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To see thy Antony making his peace,
Art. Pardon me, Caius Cadius.
Ant. Therefore I took your hands : but was indeed
Bru. Or else this were a favage spectacle,
Ant. That's all I seek;
Bru, You shall, Mark Antony.
Gof. Brutus, a word with you.
- in thy lethe,
Know you how much the people may be mov'd
Bru. By your pardon,
Caf. I know not what may fall, I like it not.
Bru. Mark Antony, here, take you Cæsar's body.
Ant. Be it fo;
[Exeant Conspirators, SC E N E IV.
Manet Antony Ant. O pardon me, thou bleeding piece of earth! That I am meek and gentle with these butchers, Thou art the ruins of the noblest man That ever lived in the side of times. Woe to the hand that shed this costly blood ! Over thy wounds now do I prophesy, (Which, like dumb mouths, do ope their ruby lips, To beg the voice and utterance of my tongue), A curfe shall light upon the line of men *; Domestic fury, and fierce civil ftrife, Shall cumber all the parts of Italy; Blood and destruction shall be so in use, And dreadful objects fo familiar, That mothers thall but smile, when they behold Their infants quarter'd by the hands of War: All pity chok'd with custom of fell deeds ; " And Cæsar's spirit, ranging for revenge,
* 1.6. human race
" With Até by his fide come hot from hell,
Enter Octavius's Servant.
Ser. I do, mark Antony.
Ser. He did receive his letters, and is coming ;
[Seeing the body.
Ser. He lies to•night within seven leagues of Rome:
Ant. Poft back with speed, and tell him what hath Here is a mourning Rome, a dangerous Rome, [chanc'do. No Rome of safety for O&avius yet; Hie hence and tell him so. Yet itay a while; Thou shalt not back, till i have born this corse Into the market-people: there fhall I try In my oration, how the people take The cruel issue of thefe bloody men'; According to the which thou shalt discourse To young Octavius of the late of things. Lend me your hand, [Exeunt with Cæsar's body
SCENE V. Changes to the Forum.
Bru. Then follow me, and give me audience, friends,
i Pleb. I will hear Brutus speak,
2 Pleb. I will hear Caffius, and compare their rea. When sev'rally we hear them rendered. [fons,
[Exit Caffius, with fome of the Plebeians. 3. Pleb. The noble Brutus is afcended: filence ! Bru. Be patient till the lait.
Romans, countrymen, and lovers! hear me for my cause; and be filent, that you may hear. Believe me for mine honour, and have respect to mine honour, that you may believe. Censure me in your wisdom, and awake your senses that you may the better judge. • If there be any in this affembly, any dear friend of • Cæsar's, to him I say, that Brutus's love to Cæsar
was no less than his. If then that friend demand, ( why Brutus rose again! Cæfar, this is my answer: • Not that I lov'd Cæfar less, but that I lov'd Rome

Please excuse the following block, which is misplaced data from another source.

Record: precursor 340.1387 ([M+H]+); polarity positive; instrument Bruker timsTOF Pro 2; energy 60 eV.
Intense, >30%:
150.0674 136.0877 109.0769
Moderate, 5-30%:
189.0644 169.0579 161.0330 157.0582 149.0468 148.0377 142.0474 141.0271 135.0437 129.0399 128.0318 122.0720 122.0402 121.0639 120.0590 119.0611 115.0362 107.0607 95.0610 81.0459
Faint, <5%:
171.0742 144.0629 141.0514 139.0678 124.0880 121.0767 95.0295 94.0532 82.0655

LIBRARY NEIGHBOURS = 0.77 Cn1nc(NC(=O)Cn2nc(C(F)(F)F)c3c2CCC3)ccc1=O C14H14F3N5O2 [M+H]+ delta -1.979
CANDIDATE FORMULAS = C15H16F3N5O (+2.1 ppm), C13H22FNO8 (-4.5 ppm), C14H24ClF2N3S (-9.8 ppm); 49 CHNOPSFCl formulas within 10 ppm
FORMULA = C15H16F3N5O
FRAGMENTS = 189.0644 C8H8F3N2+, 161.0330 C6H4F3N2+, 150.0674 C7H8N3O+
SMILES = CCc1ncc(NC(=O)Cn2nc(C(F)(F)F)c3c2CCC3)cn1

you rather Cæsar were living, and die • all slaves ; than that Cælar icre dead, to live all free
inen ? As Cæsar lov'd me, I weep for him; as lic « was fortunate, I rejoice at it; as he was valiant, I " honour him; but as he was aubitious, I flew bim. • There are tears for his love, joy for his fortune, ho«ncur for his valour, and death tor his ambition. Who's • here fo bale, that would be a bond man? if any, "speak; for him have I offended Who's here so rude, « that would not be a Roman? If any, speak; for « him have I offended, Who's here fo vile, that will ' not love his country! If any, speak; for him have ! a offended. I pause for a reply
All None, Brutus, none.
Bru. Then one have I offended, I have done no more to Cæiar than you shall do to Brutus, stion of his death is iorolld in the Capitol ; his glory not extenuated, wherein he was worthy ; nor his of. fences inforc'd, for which he suffered death.
Enter Mark Antony with Cæsar's body.. Here comes his body, mourn'd by Mark Antóny ; 'who, though he had no hand in his death, shall receive the benefit of his dying, a place in the common wealth; as which of you shall not? With this I depart, that as I flew my belt lover for the good of Rome, I have the
fame dagger for myself, when it shall please my cous try to need my death. All Live, Brutus, live ! live ! i Pleb. Bring him with triumph home unto his house.. 2 Pleb. Give him a statue with his ancestors. 3 Pleb. Let him be Cæfar.
4 Pleb. Cælar's better parts Shall be crown'd in Brutus. i Pleb. We'll bring him to his house with shouts and
Bru. Good countrymen, let me depart alone.
[Exit S. CE N E I Pleb. Stay, ho, and let us hear Mark Antony. ..
3. Pleb. Let him go up into the public chair, We'll bear him. Noble Antony, go up.
Ant. For Brutus' fake, I am beholden to you. 4 Pleb. What does he say of Brutus?
3 Pleb. He says, for Brutus' fake He finds himself beholden to us all.
4 Pleb. 'Twere beft he speak no harm of Brutus hereg. i Pleb. This Cæfar was a tyrant.
3 Pleb. Nay, that's certain; We are bless'd, that Rome is rid of him.
2 Pleb. Peace ; let us hear what Antony can saya : Ant. You gentle RomansAll. Peace, ho, let us hear him.
Ant, Friends, Romans, countrymen, lend me your "I come to bury Cælar, not to praise him. [ears, • The evil that men do, lives after them; " The good is oft interred with their bones; · So let it be with Cæfar! Noble Brutas : 'Hath told you, Læiar was ambitious ;